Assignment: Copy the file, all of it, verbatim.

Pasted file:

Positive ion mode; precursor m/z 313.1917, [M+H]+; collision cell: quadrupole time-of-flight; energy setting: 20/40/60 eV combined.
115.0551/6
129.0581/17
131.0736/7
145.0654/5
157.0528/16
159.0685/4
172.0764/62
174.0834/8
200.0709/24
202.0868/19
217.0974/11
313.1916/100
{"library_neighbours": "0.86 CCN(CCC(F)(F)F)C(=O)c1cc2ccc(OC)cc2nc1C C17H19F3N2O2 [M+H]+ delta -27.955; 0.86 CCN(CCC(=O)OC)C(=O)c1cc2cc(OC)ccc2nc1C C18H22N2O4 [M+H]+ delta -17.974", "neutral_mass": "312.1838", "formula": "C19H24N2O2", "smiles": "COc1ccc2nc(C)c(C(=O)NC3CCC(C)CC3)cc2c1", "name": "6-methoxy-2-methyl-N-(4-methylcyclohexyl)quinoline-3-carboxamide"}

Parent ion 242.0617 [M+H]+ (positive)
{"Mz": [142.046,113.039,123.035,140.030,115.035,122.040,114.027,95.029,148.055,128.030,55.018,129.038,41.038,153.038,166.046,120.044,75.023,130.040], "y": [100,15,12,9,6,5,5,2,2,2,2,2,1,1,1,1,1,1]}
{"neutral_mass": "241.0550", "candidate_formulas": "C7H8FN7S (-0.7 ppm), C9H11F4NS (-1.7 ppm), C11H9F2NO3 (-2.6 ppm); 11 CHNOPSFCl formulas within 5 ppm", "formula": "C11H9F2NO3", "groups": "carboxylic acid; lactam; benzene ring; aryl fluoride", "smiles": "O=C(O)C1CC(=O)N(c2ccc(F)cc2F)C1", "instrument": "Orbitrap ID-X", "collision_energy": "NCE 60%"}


Positive ion mode; precursor m/z 313.1917, [M+H]+; collision cell: quadrupole time-of-flight; energy setting: 20/40/60 eV combined.
115.0551/6
129.0581/17
131.0736/7
145.0654/5
157.0528/16
159.0685/4
172.0764/62
174.0834/8
200.0709/24
202.0868/19
217.0974/11
313.1916/100
{"library_neighbours": "0.86 CCN(CCC(F)(F)F)C(=O)c1cc2ccc(OC)cc2nc1C C17H19F3N2O2 [M+H]+ delta -27.955; 0.86 CCN(CCC(=O)OC)C(=O)c1cc2cc(OC)ccc2nc1C C18H22N2O4 [M+H]+ delta -17.974", "neutral_mass": "312.1838", "formula": "C19H24N2O2", "smiles": "COc1ccc2nc(C)c(C(=O)NC3CCC(C)CC3)cc2c1", "name": "6-methoxy-2-methyl-N-(4-methylcyclohexyl)quinoline-3-carboxamide"}

Parent ion 242.0617 [M+H]+ (positive)
{"Mz": [142.046,113.039,123.035,140.030,115.035,122.040,114.027,95.029,148.055,128.030,55.018,129.038,41.038,153.038,166.046,120.044,75.023,130.040], "y": [100,15,12,9,6,5,5,2,2,2,2,2,1,1,1,1,1,1]}
{"neutral_mass": "241.0550", "candidate_formulas": "C7H8FN7S (-0.7 ppm), C9H11F4NS (-1.7 ppm), C11H9F2NO3 (-2.6 ppm); 11 CHNOPSFCl formulas within 5 ppm", "formula": "C11H9F2NO3", "groups": "carboxylic acid; lactam; benzene ring; aryl fluoride", "smiles": "O=C(O)C1CC(=O)N(c2ccc(F)cc2F)C1", "instrument": "Orbitrap ID-X", "collision_energy": "NCE 60%"}